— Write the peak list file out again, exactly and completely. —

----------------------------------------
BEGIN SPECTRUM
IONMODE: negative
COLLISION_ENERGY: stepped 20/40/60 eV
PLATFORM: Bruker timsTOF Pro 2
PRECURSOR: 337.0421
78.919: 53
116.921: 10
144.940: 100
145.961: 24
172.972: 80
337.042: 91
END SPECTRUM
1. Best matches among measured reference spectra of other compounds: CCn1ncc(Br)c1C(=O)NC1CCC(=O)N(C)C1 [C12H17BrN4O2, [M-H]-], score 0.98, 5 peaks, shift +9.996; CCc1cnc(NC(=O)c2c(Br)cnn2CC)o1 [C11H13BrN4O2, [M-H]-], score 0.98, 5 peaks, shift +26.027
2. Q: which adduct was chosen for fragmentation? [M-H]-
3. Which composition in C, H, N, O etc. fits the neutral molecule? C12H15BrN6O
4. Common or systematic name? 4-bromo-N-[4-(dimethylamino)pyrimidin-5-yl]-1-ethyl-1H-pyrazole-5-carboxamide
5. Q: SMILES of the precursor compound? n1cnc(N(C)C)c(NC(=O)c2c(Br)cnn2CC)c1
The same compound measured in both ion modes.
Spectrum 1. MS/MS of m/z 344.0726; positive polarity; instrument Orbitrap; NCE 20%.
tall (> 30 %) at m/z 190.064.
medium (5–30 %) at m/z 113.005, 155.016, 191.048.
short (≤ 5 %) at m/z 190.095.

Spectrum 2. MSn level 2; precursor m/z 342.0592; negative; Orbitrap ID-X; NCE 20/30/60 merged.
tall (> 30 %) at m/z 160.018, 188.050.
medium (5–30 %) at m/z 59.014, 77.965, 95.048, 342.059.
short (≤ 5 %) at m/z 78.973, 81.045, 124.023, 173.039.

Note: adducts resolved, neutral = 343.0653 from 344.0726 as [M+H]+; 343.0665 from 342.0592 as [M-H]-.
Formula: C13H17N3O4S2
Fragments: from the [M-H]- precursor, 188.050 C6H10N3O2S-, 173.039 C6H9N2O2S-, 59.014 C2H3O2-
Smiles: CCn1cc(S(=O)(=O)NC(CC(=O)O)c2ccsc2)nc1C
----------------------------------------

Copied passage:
BEGIN SPECTRUM
IONMODE: negative
COLLISION_ENERGY: stepped 20/40/60 eV
PLATFORM: Bruker timsTOF Pro 2
PRECURSOR: 337.0421
78.919: 53
116.921: 10
144.940: 100
145.961: 24
172.972: 80
337.042: 91
END SPECTRUM
1. Best matches among measured reference spectra of other compounds: CCn1ncc(Br)c1C(=O)NC1CCC(=O)N(C)C1 [C12H17BrN4O2, [M-H]-], score 0.98, 5 peaks, shift +9.996; CCc1cnc(NC(=O)c2c(Br)cnn2CC)o1 [C11H13BrN4O2, [M-H]-], score 0.98, 5 peaks, shift +26.027
2. Q: which adduct was chosen for fragmentation? [M-H]-
3. Which composition in C, H, N, O etc. fits the neutral molecule? C12H15BrN6O
4. Common or systematic name? 4-bromo-N-[4-(dimethylamino)pyrimidin-5-yl]-1-ethyl-1H-pyrazole-5-carboxamide
5. Q: SMILES of the precursor compound? n1cnc(N(C)C)c(NC(=O)c2c(Br)cnn2CC)c1
The same compound measured in both ion modes.
Spectrum 1. MS/MS of m/z 344.0726; positive polarity; instrument Orbitrap; NCE 20%.
tall (> 30 %) at m/z 190.064.
medium (5–30 %) at m/z 113.005, 155.016, 191.048.
short (≤ 5 %) at m/z 190.095.

Spectrum 2. MSn level 2; precursor m/z 342.0592; negative; Orbitrap ID-X; NCE 20/30/60 merged.
tall (> 30 %) at m/z 160.018, 188.050.
medium (5–30 %) at m/z 59.014, 77.965, 95.048, 342.059.
short (≤ 5 %) at m/z 78.973, 81.045, 124.023, 173.039.

Note: adducts resolved, neutral = 343.0653 from 344.0726 as [M+H]+; 343.0665 from 342.0592 as [M-H]-.
Formula: C13H17N3O4S2
Fragments: from the [M-H]- precursor, 188.050 C6H10N3O2S-, 173.039 C6H9N2O2S-, 59.014 C2H3O2-
Smiles: CCn1cc(S(=O)(=O)NC(CC(=O)O)c2ccsc2)nc1C